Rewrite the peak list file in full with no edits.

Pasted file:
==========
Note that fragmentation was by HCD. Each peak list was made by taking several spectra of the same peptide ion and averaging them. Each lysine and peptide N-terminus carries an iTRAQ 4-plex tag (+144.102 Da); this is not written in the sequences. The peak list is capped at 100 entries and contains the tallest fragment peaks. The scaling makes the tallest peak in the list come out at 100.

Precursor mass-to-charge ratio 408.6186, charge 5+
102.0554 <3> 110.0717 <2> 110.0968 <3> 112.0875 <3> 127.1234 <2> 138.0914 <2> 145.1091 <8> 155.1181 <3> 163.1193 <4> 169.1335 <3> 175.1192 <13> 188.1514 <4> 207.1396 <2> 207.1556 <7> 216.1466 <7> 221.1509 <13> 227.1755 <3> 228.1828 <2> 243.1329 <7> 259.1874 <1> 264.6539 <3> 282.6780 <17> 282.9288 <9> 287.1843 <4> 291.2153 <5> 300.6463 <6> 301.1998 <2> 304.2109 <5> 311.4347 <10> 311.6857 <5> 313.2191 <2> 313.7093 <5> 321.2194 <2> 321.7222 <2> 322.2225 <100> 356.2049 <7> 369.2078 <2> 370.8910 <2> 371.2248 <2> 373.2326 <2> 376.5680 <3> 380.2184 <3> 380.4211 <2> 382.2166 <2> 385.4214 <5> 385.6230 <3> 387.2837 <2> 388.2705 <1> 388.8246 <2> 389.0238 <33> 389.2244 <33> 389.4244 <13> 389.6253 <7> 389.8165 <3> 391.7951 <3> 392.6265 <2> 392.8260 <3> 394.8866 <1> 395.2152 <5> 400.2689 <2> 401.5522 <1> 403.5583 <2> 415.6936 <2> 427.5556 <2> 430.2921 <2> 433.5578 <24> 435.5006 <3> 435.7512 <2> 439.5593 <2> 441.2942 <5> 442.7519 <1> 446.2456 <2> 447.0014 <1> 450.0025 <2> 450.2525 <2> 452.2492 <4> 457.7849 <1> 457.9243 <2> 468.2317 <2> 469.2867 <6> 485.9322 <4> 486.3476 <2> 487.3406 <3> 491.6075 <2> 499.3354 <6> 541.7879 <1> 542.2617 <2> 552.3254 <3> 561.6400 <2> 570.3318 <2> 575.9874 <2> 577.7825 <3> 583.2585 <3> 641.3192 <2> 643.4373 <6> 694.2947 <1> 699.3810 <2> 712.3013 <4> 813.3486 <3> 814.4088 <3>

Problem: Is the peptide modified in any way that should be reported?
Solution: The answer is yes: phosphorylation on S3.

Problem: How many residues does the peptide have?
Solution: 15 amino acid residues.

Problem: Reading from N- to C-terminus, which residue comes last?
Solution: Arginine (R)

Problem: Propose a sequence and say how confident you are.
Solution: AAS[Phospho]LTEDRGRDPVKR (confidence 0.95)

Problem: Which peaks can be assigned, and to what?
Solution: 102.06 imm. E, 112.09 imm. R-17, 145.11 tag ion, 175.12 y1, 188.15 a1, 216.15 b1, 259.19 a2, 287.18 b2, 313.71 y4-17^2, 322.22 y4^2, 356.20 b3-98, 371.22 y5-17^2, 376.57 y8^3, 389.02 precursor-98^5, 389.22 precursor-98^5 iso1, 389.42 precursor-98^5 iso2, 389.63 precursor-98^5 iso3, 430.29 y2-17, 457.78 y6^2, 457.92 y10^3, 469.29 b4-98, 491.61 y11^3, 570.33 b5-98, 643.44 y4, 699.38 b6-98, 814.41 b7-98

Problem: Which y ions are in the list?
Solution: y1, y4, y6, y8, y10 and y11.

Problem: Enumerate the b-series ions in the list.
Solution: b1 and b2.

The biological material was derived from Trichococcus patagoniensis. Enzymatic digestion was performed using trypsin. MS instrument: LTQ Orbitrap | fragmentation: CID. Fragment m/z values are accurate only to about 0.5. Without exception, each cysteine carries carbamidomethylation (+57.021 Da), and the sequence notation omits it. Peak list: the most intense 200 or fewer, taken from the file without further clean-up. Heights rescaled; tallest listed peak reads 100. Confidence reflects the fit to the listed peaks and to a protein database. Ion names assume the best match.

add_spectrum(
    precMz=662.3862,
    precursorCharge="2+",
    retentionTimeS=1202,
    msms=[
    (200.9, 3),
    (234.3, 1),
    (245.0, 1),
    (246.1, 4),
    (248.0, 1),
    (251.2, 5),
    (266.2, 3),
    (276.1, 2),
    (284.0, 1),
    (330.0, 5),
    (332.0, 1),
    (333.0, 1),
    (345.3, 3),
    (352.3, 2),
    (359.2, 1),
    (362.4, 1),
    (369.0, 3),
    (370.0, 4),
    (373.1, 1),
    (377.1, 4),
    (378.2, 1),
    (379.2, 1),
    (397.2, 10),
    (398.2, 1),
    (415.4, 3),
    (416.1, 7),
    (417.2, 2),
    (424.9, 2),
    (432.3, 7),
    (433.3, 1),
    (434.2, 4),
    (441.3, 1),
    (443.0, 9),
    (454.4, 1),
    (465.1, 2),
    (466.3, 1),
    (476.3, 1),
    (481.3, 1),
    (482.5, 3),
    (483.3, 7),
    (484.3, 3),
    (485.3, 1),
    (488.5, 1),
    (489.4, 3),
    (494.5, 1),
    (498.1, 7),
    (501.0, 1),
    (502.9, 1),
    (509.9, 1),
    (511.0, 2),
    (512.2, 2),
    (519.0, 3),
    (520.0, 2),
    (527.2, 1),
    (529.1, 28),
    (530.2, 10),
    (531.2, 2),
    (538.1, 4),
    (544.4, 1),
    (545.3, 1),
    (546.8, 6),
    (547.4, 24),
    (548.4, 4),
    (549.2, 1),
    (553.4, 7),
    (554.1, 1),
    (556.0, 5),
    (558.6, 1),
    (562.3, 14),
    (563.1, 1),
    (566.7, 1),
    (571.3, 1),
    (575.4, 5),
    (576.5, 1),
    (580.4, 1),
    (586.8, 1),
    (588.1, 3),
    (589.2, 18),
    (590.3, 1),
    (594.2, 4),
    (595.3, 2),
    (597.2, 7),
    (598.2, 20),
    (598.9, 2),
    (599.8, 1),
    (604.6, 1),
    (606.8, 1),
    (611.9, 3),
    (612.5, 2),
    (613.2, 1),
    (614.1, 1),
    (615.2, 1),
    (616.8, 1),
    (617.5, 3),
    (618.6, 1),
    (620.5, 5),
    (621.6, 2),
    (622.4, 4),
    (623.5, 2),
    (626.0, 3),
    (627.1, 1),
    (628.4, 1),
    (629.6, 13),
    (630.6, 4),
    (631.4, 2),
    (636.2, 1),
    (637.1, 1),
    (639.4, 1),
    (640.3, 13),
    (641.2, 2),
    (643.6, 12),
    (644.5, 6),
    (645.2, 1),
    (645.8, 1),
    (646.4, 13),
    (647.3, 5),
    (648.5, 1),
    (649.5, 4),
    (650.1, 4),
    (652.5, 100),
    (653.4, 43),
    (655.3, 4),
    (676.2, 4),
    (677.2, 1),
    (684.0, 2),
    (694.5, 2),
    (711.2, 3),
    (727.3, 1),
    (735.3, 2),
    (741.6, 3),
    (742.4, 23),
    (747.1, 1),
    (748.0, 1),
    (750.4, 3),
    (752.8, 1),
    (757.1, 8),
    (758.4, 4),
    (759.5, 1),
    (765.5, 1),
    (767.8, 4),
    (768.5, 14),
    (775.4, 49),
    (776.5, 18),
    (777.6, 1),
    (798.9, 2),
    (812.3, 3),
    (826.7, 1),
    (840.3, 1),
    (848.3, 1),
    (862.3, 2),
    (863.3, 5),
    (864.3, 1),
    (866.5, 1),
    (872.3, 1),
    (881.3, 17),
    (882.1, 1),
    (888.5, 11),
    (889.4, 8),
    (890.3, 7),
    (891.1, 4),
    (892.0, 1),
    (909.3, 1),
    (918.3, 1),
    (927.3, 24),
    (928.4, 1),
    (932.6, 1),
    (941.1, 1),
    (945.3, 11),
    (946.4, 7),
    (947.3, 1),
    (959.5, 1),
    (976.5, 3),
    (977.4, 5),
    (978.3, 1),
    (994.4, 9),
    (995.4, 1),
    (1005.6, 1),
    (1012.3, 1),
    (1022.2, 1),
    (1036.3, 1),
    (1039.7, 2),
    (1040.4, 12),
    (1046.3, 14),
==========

Note that fragmentation was by HCD. Each peak list was made by taking several spectra of the same peptide ion and averaging them. Each lysine and peptide N-terminus carries an iTRAQ 4-plex tag (+144.102 Da); this is not written in the sequences. The peak list is capped at 100 entries and contains the tallest fragment peaks. The scaling makes the tallest peak in the list come out at 100.

Precursor mass-to-charge ratio 408.6186, charge 5+
102.0554 <3> 110.0717 <2> 110.0968 <3> 112.0875 <3> 127.1234 <2> 138.0914 <2> 145.1091 <8> 155.1181 <3> 163.1193 <4> 169.1335 <3> 175.1192 <13> 188.1514 <4> 207.1396 <2> 207.1556 <7> 216.1466 <7> 221.1509 <13> 227.1755 <3> 228.1828 <2> 243.1329 <7> 259.1874 <1> 264.6539 <3> 282.6780 <17> 282.9288 <9> 287.1843 <4> 291.2153 <5> 300.6463 <6> 301.1998 <2> 304.2109 <5> 311.4347 <10> 311.6857 <5> 313.2191 <2> 313.7093 <5> 321.2194 <2> 321.7222 <2> 322.2225 <100> 356.2049 <7> 369.2078 <2> 370.8910 <2> 371.2248 <2> 373.2326 <2> 376.5680 <3> 380.2184 <3> 380.4211 <2> 382.2166 <2> 385.4214 <5> 385.6230 <3> 387.2837 <2> 388.2705 <1> 388.8246 <2> 389.0238 <33> 389.2244 <33> 389.4244 <13> 389.6253 <7> 389.8165 <3> 391.7951 <3> 392.6265 <2> 392.8260 <3> 394.8866 <1> 395.2152 <5> 400.2689 <2> 401.5522 <1> 403.5583 <2> 415.6936 <2> 427.5556 <2> 430.2921 <2> 433.5578 <24> 435.5006 <3> 435.7512 <2> 439.5593 <2> 441.2942 <5> 442.7519 <1> 446.2456 <2> 447.0014 <1> 450.0025 <2> 450.2525 <2> 452.2492 <4> 457.7849 <1> 457.9243 <2> 468.2317 <2> 469.2867 <6> 485.9322 <4> 486.3476 <2> 487.3406 <3> 491.6075 <2> 499.3354 <6> 541.7879 <1> 542.2617 <2> 552.3254 <3> 561.6400 <2> 570.3318 <2> 575.9874 <2> 577.7825 <3> 583.2585 <3> 641.3192 <2> 643.4373 <6> 694.2947 <1> 699.3810 <2> 712.3013 <4> 813.3486 <3> 814.4088 <3>

Problem: Is the peptide modified in any way that should be reported?
Solution: The answer is yes: phosphorylation on S3.

Problem: How many residues does the peptide have?
Solution: 15 amino acid residues.

Problem: Reading from N- to C-terminus, which residue comes last?
Solution: Arginine (R)

Problem: Propose a sequence and say how confident you are.
Solution: AAS[Phospho]LTEDRGRDPVKR (confidence 0.95)

Problem: Which peaks can be assigned, and to what?
Solution: 102.06 imm. E, 112.09 imm. R-17, 145.11 tag ion, 175.12 y1, 188.15 a1, 216.15 b1, 259.19 a2, 287.18 b2, 313.71 y4-17^2, 322.22 y4^2, 356.20 b3-98, 371.22 y5-17^2, 376.57 y8^3, 389.02 precursor-98^5, 389.22 precursor-98^5 iso1, 389.42 precursor-98^5 iso2, 389.63 precursor-98^5 iso3, 430.29 y2-17, 457.78 y6^2, 457.92 y10^3, 469.29 b4-98, 491.61 y11^3, 570.33 b5-98, 643.44 y4, 699.38 b6-98, 814.41 b7-98

Problem: Which y ions are in the list?
Solution: y1, y4, y6, y8, y10 and y11.

Problem: Enumerate the b-series ions in the list.
Solution: b1 and b2.

The biological material was derived from Trichococcus patagoniensis. Enzymatic digestion was performed using trypsin. MS instrument: LTQ Orbitrap | fragmentation: CID. Fragment m/z values are accurate only to about 0.5. Without exception, each cysteine carries carbamidomethylation (+57.021 Da), and the sequence notation omits it. Peak list: the most intense 200 or fewer, taken from the file without further clean-up. Heights rescaled; tallest listed peak reads 100. Confidence reflects the fit to the listed peaks and to a protein database. Ion names assume the best match.

add_spectrum(
    precMz=662.3862,
    precursorCharge="2+",
    retentionTimeS=1202,
    msms=[
    (200.9, 3),
    (234.3, 1),
    (245.0, 1),
    (246.1, 4),
    (248.0, 1),
    (251.2, 5),
    (266.2, 3),
    (276.1, 2),
    (284.0, 1),
    (330.0, 5),
    (332.0, 1),
    (333.0, 1),
    (345.3, 3),
    (352.3, 2),
    (359.2, 1),
    (362.4, 1),
    (369.0, 3),
    (370.0, 4),
    (373.1, 1),
    (377.1, 4),
    (378.2, 1),
    (379.2, 1),
    (397.2, 10),
    (398.2, 1),
    (415.4, 3),
    (416.1, 7),
    (417.2, 2),
    (424.9, 2),
    (432.3, 7),
    (433.3, 1),
    (434.2, 4),
    (441.3, 1),
    (443.0, 9),
    (454.4, 1),
    (465.1, 2),
    (466.3, 1),
    (476.3, 1),
    (481.3, 1),
    (482.5, 3),
    (483.3, 7),
    (484.3, 3),
    (485.3, 1),
    (488.5, 1),
    (489.4, 3),
    (494.5, 1),
    (498.1, 7),
    (501.0, 1),
    (502.9, 1),
    (509.9, 1),
    (511.0, 2),
    (512.2, 2),
    (519.0, 3),
    (520.0, 2),
    (527.2, 1),
    (529.1, 28),
    (530.2, 10),
    (531.2, 2),
    (538.1, 4),
    (544.4, 1),
    (545.3, 1),
    (546.8, 6),
    (547.4, 24),
    (548.4, 4),
    (549.2, 1),
    (553.4, 7),
    (554.1, 1),
    (556.0, 5),
    (558.6, 1),
    (562.3, 14),
    (563.1, 1),
    (566.7, 1),
    (571.3, 1),
    (575.4, 5),
    (576.5, 1),
    (580.4, 1),
    (586.8, 1),
    (588.1, 3),
    (589.2, 18),
    (590.3, 1),
    (594.2, 4),
    (595.3, 2),
    (597.2, 7),
    (598.2, 20),
    (598.9, 2),
    (599.8, 1),
    (604.6, 1),
    (606.8, 1),
    (611.9, 3),
    (612.5, 2),
    (613.2, 1),
    (614.1, 1),
    (615.2, 1),
    (616.8, 1),
    (617.5, 3),
    (618.6, 1),
    (620.5, 5),
    (621.6, 2),
    (622.4, 4),
    (623.5, 2),
    (626.0, 3),
    (627.1, 1),
    (628.4, 1),
    (629.6, 13),
    (630.6, 4),
    (631.4, 2),
    (636.2, 1),
    (637.1, 1),
    (639.4, 1),
    (640.3, 13),
    (641.2, 2),
    (643.6, 12),
    (644.5, 6),
    (645.2, 1),
    (645.8, 1),
    (646.4, 13),
    (647.3, 5),
    (648.5, 1),
    (649.5, 4),
    (650.1, 4),
    (652.5, 100),
    (653.4, 43),
    (655.3, 4),
    (676.2, 4),
    (677.2, 1),
    (684.0, 2),
    (694.5, 2),
    (711.2, 3),
    (727.3, 1),
    (735.3, 2),
    (741.6, 3),
    (742.4, 23),
    (747.1, 1),
    (748.0, 1),
    (750.4, 3),
    (752.8, 1),
    (757.1, 8),
    (758.4, 4),
    (759.5, 1),
    (765.5, 1),
    (767.8, 4),
    (768.5, 14),
    (775.4, 49),
    (776.5, 18),
    (777.6, 1),
    (798.9, 2),
    (812.3, 3),
    (826.7, 1),
    (840.3, 1),
    (848.3, 1),
    (862.3, 2),
    (863.3, 5),
    (864.3, 1),
    (866.5, 1),
    (872.3, 1),
    (881.3, 17),
    (882.1, 1),
    (888.5, 11),
    (889.4, 8),
    (890.3, 7),
    (891.1, 4),
    (892.0, 1),
    (909.3, 1),
    (918.3, 1),
    (927.3, 24),
    (928.4, 1),
    (932.6, 1),
    (941.1, 1),
    (945.3, 11),
    (946.4, 7),
    (947.3, 1),
    (959.5, 1),
    (976.5, 3),
    (977.4, 5),
    (978.3, 1),
    (994.4, 9),
    (995.4, 1),
    (1005.6, 1),
    (1012.3, 1),
    (1022.2, 1),
    (1036.3, 1),
    (1039.7, 2),
    (1040.4, 12),
    (1046.3, 14),